and the conditional expectation \(E(Y_i|\theta)\) and the conditional variance \(Var(Y_i|\theta)\) being already described as

\[ E(Y_i|\theta) = \mu_i(\beta, \theta) \]

and

\[ Var(Y_i|\theta) = A_i(\beta, \theta), \]

we can sample on \(\theta\) and obtain \(\beta\), then calculate the variance of conditional mean and the mean of conditional variance.

If there are no observations for a subject, then the prediction is quite simple:

\[ Y_i = X_i \hat\beta \]

To create simulation of responses from a fitted model, we have multiple situations: whether this simulation is conditional on both \(\theta\) and \(\beta\) estimates, or it is marginal?

Under conditional simulation setting, the variance-covariance matrix, and the expectation of \(Y_i\) are already given in Mathematical Derivations.

Please note that in implementation of `predict`

function,
we only use the diagonal elements of \(A_i\), however, here we need to make use of
the full matrix \(A_i\) to obtain
correctly correlated simulated observations.

To simulate marginally, we take the variance of \(\hat\theta\) and \(\hat\beta\) into consideration. For each simulation, we first generate \(\theta\) assuming it approximately follows a multivariate normal distribution. Then, conditional on the \(\theta\) we sampled, we generate \(\beta\) also assuming it approximately follows a multivariate normal distribution.

Now we have \(\theta\) and \(\beta\) estimates, and we just follow the conditional simulation.

`simulate`

To implement `simulate`

function, we first ensure that the
expectation (\(\mu\)) and
variance-covariance matrix (\(A\)) are
generated in `predict`

function, for each of the
subjects.

For `simulate(method = "conditional")`

, we use the
estimated \(\theta\) and \(\beta\) to construct the \(\mu\) and \(A\) directly, and generate response with
\(N(\mu, A)\) distribution.

For `simulate(method = "marginal")`

, for each repetition
of simulation, we generate \(\theta_{new}\) from the mmrm fit, where the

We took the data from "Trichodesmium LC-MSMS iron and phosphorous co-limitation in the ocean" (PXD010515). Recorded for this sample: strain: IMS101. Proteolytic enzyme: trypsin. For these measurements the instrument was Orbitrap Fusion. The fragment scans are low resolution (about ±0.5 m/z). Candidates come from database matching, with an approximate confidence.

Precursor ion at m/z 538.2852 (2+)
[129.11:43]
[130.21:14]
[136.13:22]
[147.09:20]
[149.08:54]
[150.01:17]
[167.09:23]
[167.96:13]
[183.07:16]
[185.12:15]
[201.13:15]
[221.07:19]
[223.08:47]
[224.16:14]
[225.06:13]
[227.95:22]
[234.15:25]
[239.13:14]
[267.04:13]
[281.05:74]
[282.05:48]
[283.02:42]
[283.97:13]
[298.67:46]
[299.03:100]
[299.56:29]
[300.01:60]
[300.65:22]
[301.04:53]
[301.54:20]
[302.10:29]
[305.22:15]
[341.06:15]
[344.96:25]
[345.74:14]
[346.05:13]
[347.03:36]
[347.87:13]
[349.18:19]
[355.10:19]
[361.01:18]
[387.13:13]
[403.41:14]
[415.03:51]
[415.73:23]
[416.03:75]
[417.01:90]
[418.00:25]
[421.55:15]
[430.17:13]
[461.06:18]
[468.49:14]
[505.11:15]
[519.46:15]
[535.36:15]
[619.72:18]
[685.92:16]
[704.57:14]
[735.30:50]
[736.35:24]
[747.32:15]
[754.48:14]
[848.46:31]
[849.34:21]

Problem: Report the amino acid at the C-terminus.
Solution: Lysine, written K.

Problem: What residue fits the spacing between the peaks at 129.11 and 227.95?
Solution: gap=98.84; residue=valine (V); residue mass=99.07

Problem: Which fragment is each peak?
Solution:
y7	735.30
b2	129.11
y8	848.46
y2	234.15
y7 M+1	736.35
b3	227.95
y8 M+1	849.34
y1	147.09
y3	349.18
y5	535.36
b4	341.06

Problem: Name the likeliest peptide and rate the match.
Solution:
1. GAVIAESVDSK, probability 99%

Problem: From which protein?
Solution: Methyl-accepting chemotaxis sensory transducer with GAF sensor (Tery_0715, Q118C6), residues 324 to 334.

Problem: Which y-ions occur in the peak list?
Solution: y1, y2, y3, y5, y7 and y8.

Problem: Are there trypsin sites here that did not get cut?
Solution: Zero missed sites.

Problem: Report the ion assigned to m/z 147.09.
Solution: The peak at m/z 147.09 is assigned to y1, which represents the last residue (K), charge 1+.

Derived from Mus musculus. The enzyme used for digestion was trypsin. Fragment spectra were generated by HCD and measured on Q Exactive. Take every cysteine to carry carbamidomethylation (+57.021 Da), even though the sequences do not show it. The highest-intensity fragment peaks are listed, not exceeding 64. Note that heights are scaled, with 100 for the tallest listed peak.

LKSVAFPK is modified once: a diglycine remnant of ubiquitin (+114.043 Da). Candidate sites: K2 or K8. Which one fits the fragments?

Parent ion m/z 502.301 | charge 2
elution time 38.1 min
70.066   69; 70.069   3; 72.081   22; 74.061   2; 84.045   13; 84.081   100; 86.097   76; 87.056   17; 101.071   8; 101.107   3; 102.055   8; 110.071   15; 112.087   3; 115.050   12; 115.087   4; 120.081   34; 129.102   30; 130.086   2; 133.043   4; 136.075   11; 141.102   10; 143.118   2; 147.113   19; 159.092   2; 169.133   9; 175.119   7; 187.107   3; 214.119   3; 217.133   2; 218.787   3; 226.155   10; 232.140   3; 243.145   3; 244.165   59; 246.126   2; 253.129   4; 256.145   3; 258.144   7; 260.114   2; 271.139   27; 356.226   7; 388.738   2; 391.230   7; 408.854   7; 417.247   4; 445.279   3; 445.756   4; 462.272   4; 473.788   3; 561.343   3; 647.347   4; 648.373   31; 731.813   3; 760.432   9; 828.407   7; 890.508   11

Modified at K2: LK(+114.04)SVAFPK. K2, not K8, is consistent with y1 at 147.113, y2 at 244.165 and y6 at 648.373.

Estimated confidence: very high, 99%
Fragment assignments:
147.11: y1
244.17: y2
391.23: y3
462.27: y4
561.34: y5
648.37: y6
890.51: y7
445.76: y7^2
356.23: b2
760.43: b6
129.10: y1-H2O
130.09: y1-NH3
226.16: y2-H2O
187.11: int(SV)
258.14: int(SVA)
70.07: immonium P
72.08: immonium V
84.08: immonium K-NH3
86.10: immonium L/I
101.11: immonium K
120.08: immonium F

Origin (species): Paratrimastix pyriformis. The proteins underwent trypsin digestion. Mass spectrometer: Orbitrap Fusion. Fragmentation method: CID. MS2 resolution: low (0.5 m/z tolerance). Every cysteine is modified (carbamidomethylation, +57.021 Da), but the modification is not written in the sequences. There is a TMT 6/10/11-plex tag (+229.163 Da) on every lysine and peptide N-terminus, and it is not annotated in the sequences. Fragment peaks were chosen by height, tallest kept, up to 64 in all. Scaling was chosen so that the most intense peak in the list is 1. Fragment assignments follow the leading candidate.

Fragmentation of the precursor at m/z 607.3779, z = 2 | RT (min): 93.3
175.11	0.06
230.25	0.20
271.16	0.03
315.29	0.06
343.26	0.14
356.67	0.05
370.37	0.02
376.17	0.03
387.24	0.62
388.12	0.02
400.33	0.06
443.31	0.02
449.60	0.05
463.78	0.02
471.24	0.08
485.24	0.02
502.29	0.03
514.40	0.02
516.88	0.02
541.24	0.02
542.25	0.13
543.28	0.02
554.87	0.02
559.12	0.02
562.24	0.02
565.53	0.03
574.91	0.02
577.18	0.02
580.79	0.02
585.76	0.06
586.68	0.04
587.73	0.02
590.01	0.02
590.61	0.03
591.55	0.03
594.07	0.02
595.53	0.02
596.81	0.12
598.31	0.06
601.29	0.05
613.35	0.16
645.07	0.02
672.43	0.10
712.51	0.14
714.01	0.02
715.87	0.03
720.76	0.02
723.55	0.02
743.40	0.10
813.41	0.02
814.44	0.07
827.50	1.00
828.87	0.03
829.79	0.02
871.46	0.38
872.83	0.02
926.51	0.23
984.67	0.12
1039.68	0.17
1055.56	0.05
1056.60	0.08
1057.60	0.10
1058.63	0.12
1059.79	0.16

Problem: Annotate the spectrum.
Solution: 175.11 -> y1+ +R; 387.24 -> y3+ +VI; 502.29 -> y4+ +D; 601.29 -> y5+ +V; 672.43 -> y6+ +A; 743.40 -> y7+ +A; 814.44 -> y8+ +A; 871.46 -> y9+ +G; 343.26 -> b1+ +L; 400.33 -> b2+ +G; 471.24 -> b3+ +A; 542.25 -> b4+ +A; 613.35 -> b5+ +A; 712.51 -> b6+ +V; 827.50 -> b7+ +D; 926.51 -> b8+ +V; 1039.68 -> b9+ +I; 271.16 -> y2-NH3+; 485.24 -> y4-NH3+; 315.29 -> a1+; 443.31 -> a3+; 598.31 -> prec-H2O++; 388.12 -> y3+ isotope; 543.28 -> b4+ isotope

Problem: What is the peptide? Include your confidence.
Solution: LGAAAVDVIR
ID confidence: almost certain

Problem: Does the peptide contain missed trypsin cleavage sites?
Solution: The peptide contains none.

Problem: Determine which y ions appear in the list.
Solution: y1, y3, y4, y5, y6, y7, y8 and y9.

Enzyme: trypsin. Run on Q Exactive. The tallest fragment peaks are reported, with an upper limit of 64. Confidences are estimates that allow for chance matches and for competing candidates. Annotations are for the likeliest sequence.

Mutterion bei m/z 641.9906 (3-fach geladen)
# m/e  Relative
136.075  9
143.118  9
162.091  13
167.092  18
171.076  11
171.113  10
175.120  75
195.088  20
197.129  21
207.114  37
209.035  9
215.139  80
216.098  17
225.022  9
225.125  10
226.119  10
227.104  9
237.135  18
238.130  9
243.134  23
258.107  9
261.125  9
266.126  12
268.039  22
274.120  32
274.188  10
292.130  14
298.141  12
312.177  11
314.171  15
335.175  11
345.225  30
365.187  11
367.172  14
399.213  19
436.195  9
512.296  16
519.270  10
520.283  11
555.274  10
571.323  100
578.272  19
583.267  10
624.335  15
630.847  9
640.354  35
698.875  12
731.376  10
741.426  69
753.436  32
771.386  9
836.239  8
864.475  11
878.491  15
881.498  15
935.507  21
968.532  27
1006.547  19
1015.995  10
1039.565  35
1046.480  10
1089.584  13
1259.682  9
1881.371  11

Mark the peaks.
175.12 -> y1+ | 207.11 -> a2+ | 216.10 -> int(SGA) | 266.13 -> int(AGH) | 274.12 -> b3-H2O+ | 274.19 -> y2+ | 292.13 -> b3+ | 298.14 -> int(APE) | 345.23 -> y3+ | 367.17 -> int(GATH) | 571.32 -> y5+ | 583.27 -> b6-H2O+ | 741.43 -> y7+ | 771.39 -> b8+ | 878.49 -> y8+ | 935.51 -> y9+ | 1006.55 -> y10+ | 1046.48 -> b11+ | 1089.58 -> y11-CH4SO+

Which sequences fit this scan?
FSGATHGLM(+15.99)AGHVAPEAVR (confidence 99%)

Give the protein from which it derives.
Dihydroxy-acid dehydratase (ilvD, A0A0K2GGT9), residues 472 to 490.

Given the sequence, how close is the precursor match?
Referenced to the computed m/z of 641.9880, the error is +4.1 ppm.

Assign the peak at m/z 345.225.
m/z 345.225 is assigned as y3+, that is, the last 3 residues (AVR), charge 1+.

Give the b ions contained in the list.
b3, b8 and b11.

estimate of \(\theta\) and
variance-covariance matrix of \(\theta\) are provided. Using the generated
\(\theta_{new}\), we then obtain the
\(\beta_{new}\) and its
variance-covariance matrix, with \(\theta_{new}\) and the data used in
fit.

Then we sample \(\beta\) as follows.
We note that on the `C++`

side we already have the robust
Cholesky decomposition of the inverse of its asymptotic covariance
matrix: \[
cov(\hat\beta) = (X^\top W X)^{-1} = (LDL^\top)^{-1}
\] Hence we make sure to report the lower triangular matrix \(L\) and the diagonal matrix \(D\) back to the `R`

side, and
afterwards we can generate \(\beta\)
samples as follows: \[
\beta_{sample} = \beta_{new} + L^{-\top}D^{-1/2}z_{sample}
\] where \(z_{sample}\) is drawn
from the standard multivariate normal distribution, since \[
cov(L^{-\top}D^{-1/2}z_{sample})
= L^{-\top}D^{-1/2} I_p D^{-1/2} L^{-1}
= L^{-\top}D^{-1}L^{-1}
= (LDL^\top)^{-1}
= cov(\hat\beta)
\] We note that calculating \(w =
L^{-\top}D^{-1/2}z_{sample}\) is efficient via backwards solving
\[
L^\top w = D^{-1/2}z_{sample}
\] since \(L^\top\) is upper
right triangular.

Then we simulate the observations once with
`simulate(method = "conditional", beta = beta_sample, theta = theta_new)`

.
We pool all the repetitions together and thus obtain the marginal
simulation results.